Why Nutrition Is Critical To Human Growth.

The demand for increased investment in nutrition programs has increased in Nigeria as the country continues to struggle with a serious public health issue related to malnutrition.

Stunting, wasting, and underweight are all symptoms of malnutrition, which happens when a person's diet does not supply enough nutrients or the proper mix of nutrients for optimal health. Malnutrition can also occur when a person's food does not give enough nutrients.

What Is Nutrition?

Nutrition is the science that deals with the study of food and its effect on the body in terms of health, growth, and development. It involves understanding how different nutrients are obtained from food, how they are digested, absorbed, and utilized by the body for various functions.

Nutrients are the substances found in food that are essential for the body's proper functioning. They include macronutrients such as carbohydrates, proteins, and fats, which provide energy, as well as micronutrients such as vitamins and minerals, which are needed in smaller amounts for specific bodily functions.

Good nutrition is important for maintaining overall health and well-being. It plays a crucial role in growth and development, supports the immune system, and helps prevent various diseases. Proper nutrition involves consuming a balanced diet that provides an adequate amount of all essential nutrients while avoiding excessive intake of unhealthy substances such as added sugars, unhealthy fats, and sodium.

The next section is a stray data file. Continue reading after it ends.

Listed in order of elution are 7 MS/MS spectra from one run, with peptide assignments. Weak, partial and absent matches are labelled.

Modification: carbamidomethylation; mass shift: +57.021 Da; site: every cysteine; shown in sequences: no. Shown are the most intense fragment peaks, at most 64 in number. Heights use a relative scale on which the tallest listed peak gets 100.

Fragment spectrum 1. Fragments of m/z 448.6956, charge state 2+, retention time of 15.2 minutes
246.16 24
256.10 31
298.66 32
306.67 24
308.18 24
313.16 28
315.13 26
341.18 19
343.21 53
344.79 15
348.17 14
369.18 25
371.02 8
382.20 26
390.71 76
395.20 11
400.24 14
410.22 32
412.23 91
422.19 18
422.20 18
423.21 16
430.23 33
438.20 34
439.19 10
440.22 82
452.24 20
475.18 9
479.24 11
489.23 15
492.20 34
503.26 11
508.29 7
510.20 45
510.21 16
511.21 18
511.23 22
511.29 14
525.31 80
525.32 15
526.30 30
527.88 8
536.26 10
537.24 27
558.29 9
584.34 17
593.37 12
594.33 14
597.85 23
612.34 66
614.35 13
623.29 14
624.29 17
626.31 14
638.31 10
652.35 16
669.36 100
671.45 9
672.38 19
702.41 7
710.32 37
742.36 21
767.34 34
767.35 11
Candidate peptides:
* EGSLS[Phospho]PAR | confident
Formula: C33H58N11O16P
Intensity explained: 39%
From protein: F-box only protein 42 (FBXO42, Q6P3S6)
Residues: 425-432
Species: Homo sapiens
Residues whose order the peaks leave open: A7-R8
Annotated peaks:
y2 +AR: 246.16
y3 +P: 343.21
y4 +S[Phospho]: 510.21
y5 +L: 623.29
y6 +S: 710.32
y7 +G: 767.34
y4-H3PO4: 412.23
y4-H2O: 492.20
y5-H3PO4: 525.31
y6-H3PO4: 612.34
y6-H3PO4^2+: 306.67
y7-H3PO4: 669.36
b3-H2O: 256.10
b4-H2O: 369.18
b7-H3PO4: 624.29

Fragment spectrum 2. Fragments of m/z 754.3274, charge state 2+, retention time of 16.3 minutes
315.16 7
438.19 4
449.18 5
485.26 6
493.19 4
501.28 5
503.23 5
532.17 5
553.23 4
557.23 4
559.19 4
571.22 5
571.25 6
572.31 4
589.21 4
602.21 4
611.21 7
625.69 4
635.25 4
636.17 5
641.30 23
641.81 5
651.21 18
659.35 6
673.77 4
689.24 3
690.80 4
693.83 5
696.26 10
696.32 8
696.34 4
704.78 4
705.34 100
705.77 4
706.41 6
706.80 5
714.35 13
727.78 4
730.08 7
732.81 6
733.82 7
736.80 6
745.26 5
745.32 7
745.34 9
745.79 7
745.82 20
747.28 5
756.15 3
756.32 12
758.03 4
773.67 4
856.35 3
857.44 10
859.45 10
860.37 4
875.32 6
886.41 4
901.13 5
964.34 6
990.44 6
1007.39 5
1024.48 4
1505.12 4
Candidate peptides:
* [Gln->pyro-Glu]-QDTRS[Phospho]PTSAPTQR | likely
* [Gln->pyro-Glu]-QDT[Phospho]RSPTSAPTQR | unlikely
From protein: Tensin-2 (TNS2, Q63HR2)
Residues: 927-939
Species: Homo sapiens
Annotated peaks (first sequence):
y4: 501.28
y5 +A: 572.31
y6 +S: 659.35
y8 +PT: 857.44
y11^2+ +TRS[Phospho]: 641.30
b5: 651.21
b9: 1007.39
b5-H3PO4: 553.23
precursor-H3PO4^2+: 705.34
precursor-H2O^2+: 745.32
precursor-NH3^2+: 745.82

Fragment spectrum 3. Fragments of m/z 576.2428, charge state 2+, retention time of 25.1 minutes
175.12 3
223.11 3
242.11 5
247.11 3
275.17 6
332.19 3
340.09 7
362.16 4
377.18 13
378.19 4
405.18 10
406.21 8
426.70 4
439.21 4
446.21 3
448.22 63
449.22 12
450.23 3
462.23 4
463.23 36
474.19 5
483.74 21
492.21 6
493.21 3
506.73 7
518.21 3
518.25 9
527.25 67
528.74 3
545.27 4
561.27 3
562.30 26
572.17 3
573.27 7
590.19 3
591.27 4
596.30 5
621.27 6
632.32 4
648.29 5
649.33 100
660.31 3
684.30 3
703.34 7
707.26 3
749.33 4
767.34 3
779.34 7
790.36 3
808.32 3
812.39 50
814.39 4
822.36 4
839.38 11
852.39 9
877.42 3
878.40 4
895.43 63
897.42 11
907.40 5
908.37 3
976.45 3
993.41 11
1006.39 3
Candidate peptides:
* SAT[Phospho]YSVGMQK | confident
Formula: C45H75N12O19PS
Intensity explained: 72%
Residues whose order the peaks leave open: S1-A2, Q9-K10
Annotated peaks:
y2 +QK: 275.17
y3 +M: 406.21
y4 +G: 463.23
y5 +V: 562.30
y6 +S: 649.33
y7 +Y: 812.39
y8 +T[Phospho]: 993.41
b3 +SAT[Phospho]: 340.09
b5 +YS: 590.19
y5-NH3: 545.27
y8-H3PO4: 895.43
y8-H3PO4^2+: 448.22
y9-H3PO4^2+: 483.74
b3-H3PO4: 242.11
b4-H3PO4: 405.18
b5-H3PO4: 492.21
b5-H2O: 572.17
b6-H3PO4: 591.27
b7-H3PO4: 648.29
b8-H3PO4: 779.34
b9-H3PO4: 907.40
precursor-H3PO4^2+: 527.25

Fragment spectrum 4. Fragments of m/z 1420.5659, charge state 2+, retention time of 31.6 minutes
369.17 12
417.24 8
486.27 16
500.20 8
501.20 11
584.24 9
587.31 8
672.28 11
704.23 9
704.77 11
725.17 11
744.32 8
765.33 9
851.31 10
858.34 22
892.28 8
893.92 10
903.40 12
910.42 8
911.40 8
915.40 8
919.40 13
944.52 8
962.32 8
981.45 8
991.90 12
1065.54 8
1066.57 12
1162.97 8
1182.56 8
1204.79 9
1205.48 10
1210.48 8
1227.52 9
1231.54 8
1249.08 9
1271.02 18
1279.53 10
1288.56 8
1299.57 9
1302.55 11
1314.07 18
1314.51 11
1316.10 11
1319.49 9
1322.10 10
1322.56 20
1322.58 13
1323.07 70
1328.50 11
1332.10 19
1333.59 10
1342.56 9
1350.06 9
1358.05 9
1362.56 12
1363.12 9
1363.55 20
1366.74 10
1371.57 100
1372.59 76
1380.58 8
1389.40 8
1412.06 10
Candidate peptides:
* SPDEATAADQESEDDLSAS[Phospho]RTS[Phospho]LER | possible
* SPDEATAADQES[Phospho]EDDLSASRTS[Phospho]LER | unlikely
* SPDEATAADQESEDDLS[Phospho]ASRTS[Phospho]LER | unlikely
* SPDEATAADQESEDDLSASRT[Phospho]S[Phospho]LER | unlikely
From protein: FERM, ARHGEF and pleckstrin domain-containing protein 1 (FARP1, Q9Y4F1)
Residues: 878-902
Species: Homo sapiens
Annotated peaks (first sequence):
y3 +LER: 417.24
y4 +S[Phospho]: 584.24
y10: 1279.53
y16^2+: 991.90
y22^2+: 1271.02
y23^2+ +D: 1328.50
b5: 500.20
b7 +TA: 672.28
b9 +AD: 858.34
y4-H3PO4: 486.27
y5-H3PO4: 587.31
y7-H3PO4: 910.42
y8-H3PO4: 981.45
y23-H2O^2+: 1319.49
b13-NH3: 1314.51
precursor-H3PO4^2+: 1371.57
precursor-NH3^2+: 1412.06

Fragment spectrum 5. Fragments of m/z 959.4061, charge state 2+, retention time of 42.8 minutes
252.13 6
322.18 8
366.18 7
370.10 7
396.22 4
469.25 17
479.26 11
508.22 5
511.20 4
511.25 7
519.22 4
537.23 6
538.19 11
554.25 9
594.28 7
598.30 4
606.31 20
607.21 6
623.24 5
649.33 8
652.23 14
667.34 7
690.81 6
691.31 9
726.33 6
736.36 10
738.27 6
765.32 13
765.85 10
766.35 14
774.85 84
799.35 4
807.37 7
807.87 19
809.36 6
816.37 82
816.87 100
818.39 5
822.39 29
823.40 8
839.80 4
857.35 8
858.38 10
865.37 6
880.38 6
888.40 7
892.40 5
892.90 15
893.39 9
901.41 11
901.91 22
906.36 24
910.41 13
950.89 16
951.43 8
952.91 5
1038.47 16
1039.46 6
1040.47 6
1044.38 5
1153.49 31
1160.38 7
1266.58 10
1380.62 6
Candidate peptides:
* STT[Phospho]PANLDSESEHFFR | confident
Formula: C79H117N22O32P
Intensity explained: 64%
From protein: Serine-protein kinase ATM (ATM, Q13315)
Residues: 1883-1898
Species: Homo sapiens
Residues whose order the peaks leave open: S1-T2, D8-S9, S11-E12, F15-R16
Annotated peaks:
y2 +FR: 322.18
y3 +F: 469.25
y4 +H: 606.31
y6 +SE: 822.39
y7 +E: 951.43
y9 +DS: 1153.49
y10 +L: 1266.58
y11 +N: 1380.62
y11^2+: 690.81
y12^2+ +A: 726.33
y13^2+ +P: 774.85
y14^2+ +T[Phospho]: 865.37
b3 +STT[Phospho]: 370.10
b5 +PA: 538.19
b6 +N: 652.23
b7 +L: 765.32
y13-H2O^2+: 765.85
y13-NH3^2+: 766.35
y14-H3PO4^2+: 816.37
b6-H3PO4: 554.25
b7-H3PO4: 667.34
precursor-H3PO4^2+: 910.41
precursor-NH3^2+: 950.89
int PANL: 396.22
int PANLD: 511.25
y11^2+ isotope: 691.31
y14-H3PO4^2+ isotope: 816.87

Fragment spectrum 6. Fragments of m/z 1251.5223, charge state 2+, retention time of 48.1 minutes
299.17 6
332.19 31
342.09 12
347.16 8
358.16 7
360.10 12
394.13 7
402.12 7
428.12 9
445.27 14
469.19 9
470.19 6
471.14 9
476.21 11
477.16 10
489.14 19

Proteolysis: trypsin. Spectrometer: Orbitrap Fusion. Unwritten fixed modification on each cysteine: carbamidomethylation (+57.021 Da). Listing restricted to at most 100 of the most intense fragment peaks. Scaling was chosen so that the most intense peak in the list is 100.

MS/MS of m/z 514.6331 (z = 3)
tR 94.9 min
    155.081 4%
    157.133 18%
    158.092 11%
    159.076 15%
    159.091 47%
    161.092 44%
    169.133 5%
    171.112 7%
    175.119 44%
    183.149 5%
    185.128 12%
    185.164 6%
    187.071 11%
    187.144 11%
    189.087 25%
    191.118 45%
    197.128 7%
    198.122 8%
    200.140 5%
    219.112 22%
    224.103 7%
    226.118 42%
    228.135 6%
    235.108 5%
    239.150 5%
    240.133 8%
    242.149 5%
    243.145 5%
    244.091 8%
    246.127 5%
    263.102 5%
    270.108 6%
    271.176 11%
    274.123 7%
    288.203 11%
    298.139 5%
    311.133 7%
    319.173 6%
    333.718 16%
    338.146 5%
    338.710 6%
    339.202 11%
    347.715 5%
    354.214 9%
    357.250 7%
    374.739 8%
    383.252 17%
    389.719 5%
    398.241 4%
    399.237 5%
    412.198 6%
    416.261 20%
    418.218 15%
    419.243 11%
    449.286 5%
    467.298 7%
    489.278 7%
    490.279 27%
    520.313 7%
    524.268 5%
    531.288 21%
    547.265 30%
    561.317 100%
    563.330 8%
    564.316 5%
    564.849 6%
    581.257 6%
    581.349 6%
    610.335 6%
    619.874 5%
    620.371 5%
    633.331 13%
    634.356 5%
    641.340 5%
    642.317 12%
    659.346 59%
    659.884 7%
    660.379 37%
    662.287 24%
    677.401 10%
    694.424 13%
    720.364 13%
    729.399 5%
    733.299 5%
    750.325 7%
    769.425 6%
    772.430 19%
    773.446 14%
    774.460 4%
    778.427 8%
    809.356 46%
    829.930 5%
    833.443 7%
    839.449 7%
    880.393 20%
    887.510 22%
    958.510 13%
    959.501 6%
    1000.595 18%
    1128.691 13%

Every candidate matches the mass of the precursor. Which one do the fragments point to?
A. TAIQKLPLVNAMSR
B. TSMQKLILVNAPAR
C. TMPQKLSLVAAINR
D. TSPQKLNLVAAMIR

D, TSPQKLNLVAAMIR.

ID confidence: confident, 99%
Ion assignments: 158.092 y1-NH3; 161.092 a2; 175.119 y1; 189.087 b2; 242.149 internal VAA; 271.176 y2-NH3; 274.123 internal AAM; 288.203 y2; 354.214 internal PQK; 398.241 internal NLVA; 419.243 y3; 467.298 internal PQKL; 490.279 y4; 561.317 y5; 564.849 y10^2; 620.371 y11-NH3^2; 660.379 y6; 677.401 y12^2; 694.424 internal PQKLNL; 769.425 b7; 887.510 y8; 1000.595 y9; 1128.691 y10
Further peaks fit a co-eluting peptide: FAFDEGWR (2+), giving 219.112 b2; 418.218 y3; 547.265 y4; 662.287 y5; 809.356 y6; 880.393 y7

According to the National Demographic Health Survey (NDHS), retardation in Nigeria was 42% in 2003, 41% in 2008, and 37% in 2013 and 2018.

Nutrition experts say that nutrition is crucial to Human Capital Development (HCD) and that investing in mother and child nutrition from birth is necessary to advance HCD in the country.

Sunday Okoronkwo, executive secretary of the Civil Society Scaling-Up Nutrition in Nigeria (CS-SUNN), said malnutrition affects mental and physical health and work outcomes.

What is Malnutrition?

Malnutrition refers to a condition where a person's diet lacks essential nutrients, such as proteins, carbohydrates, fats, vitamins, and minerals, that are necessary for the body's proper functioning and growth. It can occur when an individual's intake of nutrients is insufficient, imbalanced, or poorly absorbed by the body. Malnutrition can affect people of all ages, but it is particularly harmful to children, pregnant women, and the elderly.

There are two main types of malnutrition:

  1. Undernutrition: This type of malnutrition occurs when the body does not receive enough nutrients overall. It can result from a prolonged lack of food or an inadequate intake of essential nutrients. Undernutrition can lead to stunted growth, weight loss, weakened immune system, fatigue, and increased susceptibility to infections.

  2. Overnutrition: Overnutrition refers to the excessive intake of nutrients, particularly calories, which leads to an imbalance in the body. This can result in obesity, which is associated with a higher risk of chronic diseases such as heart disease, diabetes, and certain types of cancer.